This was certainly my only experience today being this close to NGOs and poor children. I was definitely inspired and touched. These kids just seemed very resilent... and it is such a stark contrast to kids I've seen in other places who take education for granted. We walked through the village where these kids lived ( more on that in a minute) and I can tell you by US standards (or by most educated people's standards) these kids had nothing - barely even necessities and so I was happy to see their effort towards school. it seems they - or their parents - knew that an education is the only thing that is yours forever, no matter what or who it cannot be taken from you. It is the biggest weapon you can have, and these children just seemed thirsty for it. Thankfully actually because it will be them that ensure their village situation improves. These kids are the ones that really represent the future of India and many countries and our world. The highly educated, well fed and clothed children (like me) will certainly play a part but if we are to solve the worlds problems we need these children to help us do it. They know how to do everything with nearly nothing, their frugalness and resourcefulness are what our business world and research labs need; their optimism is what every community needs.

It was certainly very inspiring.

In stark contrast to their attitude however was the village we walked through. Their parents, siblings and grandparents lived very close the school. But in no way would we consider what they did "live". Their houses often didnt have doors, or floors. There was animal feces all over the streets, yards and even in some people's homes. The furniture was minimal - honestly I think it was a bed made with ropes. The kitchen had no food or refrigerator that I saw but did have a stove. The bedroom seemed like it slept 3 to a bed. But certainly in the main room there was a colorful wall with images of their Hindi Gods.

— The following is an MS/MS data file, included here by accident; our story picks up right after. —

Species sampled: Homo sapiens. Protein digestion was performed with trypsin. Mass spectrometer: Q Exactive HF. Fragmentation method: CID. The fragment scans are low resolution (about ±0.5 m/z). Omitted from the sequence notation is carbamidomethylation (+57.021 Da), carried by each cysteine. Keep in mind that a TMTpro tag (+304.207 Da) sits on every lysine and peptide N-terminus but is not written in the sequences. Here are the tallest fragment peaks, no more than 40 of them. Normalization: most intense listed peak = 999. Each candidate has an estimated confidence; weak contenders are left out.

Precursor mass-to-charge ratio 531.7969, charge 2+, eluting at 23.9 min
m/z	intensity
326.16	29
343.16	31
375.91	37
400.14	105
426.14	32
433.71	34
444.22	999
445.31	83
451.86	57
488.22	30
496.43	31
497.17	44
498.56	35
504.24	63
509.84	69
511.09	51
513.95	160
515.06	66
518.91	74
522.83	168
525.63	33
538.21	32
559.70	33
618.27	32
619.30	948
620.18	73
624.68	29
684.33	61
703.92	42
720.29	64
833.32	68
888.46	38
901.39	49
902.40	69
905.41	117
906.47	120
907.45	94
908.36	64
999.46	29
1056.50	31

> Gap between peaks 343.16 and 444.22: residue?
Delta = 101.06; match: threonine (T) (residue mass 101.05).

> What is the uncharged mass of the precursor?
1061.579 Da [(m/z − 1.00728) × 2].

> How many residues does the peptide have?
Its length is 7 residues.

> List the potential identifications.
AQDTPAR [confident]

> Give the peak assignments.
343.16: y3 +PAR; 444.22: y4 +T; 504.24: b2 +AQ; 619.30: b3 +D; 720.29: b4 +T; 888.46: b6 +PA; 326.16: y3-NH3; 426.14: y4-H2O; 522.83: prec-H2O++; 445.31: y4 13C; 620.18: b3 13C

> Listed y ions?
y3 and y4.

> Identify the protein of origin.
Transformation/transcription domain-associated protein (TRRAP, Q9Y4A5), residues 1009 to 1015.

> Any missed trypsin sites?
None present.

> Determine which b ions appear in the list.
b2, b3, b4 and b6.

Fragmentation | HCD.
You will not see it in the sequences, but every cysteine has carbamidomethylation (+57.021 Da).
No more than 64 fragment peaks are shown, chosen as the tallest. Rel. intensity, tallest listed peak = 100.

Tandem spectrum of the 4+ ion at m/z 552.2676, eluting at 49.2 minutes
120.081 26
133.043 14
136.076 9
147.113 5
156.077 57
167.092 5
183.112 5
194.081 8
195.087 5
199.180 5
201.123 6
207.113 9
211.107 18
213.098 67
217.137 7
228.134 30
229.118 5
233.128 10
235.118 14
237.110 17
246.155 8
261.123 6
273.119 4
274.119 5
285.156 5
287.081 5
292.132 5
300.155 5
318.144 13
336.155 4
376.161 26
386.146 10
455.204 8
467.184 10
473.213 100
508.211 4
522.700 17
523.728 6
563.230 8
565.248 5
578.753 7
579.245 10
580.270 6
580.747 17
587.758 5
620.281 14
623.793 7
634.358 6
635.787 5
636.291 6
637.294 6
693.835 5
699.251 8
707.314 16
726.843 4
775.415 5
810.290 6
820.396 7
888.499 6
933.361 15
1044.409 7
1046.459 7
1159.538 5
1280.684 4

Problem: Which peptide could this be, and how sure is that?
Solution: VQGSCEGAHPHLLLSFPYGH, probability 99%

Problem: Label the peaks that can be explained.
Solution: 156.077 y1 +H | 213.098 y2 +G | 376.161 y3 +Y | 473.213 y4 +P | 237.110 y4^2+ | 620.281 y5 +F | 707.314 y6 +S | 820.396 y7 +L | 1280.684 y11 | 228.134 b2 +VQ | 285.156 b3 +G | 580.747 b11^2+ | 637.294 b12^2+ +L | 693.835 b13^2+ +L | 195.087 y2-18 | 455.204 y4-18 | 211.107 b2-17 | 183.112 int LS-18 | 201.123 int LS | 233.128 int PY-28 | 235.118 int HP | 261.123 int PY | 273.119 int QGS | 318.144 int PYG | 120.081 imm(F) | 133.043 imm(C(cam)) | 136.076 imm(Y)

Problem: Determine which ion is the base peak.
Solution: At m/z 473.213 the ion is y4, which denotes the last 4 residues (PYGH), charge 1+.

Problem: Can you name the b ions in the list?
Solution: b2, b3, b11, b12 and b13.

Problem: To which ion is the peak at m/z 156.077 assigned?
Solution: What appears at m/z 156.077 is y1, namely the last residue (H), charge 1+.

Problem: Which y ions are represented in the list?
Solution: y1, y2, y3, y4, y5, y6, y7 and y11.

I have certainly never been this close to poverty. It is an experience I dont think I will ever forget, but it is also one that I know I will have to do again. I can't live my life sheltered from the reality that so many people in the world live in. I am excited about the opportunity to work in "developing" countries with P&G in the future. Let's keep our fingers crossed. But you can be certain that for my 3-month sabbatical I will try really hard to somehow include volunteering or visiting lower income areas.

I uploaded some pictures to give you a flavor of my day… these people are beautiful. The children have the biggest smiles, but most touching to me are everyone’s eyes… these Indians connect with you in their gaze…

Hope you enjoy...

Link to Pictures: http://picasaweb.google.com/107210338601390178868/20110104Village?feat=directlink

2011-01-04 Village


Anonymous said...

When I try to see the link, it says there's nothing there :( Sadness.

. said...

fixed it: http://picasaweb.google.com/107210338601390178868/20110104Village?feat=directlink